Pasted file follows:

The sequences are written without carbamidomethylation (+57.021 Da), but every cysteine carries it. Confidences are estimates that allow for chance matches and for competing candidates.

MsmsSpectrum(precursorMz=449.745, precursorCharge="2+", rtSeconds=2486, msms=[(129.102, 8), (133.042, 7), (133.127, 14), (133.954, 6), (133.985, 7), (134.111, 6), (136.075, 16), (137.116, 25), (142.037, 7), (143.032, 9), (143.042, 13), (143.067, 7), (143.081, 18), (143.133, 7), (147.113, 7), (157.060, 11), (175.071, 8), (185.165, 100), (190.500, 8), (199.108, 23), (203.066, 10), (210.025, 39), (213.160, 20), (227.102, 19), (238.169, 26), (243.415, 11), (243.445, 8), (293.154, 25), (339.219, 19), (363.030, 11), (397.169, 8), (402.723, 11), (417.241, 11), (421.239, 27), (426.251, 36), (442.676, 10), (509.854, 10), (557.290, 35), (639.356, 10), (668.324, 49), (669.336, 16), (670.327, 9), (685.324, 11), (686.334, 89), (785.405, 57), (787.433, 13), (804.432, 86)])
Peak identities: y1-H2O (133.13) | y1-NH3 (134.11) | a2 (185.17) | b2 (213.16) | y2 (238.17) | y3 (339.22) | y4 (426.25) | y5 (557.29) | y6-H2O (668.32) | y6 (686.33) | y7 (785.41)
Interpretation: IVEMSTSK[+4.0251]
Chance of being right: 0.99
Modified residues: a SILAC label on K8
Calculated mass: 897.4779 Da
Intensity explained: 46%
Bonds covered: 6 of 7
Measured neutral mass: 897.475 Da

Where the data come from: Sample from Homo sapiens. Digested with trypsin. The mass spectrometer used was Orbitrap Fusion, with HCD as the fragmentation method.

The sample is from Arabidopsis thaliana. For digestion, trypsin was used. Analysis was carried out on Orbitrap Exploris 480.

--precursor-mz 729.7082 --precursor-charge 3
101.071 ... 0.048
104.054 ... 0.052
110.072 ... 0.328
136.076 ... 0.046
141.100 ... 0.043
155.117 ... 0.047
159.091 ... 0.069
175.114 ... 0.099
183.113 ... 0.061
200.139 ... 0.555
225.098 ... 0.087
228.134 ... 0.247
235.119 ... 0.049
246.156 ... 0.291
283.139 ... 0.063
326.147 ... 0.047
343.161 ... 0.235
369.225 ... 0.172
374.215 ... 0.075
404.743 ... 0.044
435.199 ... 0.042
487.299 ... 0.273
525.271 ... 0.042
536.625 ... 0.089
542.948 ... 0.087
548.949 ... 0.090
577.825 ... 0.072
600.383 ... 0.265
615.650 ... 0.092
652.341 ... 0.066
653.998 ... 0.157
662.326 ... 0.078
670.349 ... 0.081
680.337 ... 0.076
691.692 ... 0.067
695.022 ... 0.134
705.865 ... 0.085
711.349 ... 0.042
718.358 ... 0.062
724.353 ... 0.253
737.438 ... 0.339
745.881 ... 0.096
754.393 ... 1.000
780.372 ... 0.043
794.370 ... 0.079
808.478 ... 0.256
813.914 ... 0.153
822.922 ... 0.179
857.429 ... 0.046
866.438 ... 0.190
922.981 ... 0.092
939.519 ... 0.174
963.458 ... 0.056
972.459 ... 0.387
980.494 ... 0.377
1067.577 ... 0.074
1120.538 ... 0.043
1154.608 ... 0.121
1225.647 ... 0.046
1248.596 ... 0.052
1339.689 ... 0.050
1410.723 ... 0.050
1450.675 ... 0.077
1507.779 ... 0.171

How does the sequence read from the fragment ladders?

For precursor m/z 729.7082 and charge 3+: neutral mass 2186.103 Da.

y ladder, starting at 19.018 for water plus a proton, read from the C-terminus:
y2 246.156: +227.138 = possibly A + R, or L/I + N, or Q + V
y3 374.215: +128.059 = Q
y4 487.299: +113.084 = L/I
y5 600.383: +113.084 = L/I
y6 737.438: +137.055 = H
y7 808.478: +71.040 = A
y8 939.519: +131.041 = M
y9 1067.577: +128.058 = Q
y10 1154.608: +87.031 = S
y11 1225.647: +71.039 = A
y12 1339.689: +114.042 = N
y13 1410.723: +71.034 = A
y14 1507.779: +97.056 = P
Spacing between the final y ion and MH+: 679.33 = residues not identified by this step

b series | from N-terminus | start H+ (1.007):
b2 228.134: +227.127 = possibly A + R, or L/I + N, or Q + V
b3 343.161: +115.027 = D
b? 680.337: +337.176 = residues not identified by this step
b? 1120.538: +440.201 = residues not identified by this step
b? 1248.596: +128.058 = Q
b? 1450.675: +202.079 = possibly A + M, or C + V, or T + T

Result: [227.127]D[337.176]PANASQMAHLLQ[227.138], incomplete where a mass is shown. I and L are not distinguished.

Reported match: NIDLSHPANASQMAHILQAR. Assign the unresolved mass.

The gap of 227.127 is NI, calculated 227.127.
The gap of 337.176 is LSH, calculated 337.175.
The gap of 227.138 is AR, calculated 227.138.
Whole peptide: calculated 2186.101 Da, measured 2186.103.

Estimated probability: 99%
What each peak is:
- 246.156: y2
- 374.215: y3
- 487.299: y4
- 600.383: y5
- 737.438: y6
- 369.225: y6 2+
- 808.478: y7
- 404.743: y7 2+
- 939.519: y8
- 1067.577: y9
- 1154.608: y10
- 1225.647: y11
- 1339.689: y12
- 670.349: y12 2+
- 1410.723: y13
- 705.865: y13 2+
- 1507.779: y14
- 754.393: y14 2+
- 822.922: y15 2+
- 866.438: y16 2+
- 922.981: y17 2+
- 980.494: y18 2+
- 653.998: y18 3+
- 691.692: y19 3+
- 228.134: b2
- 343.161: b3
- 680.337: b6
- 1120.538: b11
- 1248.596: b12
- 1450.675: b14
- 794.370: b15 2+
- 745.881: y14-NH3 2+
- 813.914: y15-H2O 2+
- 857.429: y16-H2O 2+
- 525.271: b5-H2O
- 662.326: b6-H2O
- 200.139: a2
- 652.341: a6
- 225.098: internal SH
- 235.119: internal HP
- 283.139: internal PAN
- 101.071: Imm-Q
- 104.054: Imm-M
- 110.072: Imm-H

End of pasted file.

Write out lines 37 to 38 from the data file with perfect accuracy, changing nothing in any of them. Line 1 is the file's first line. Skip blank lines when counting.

536.625 ... 0.089
542.948 ... 0.087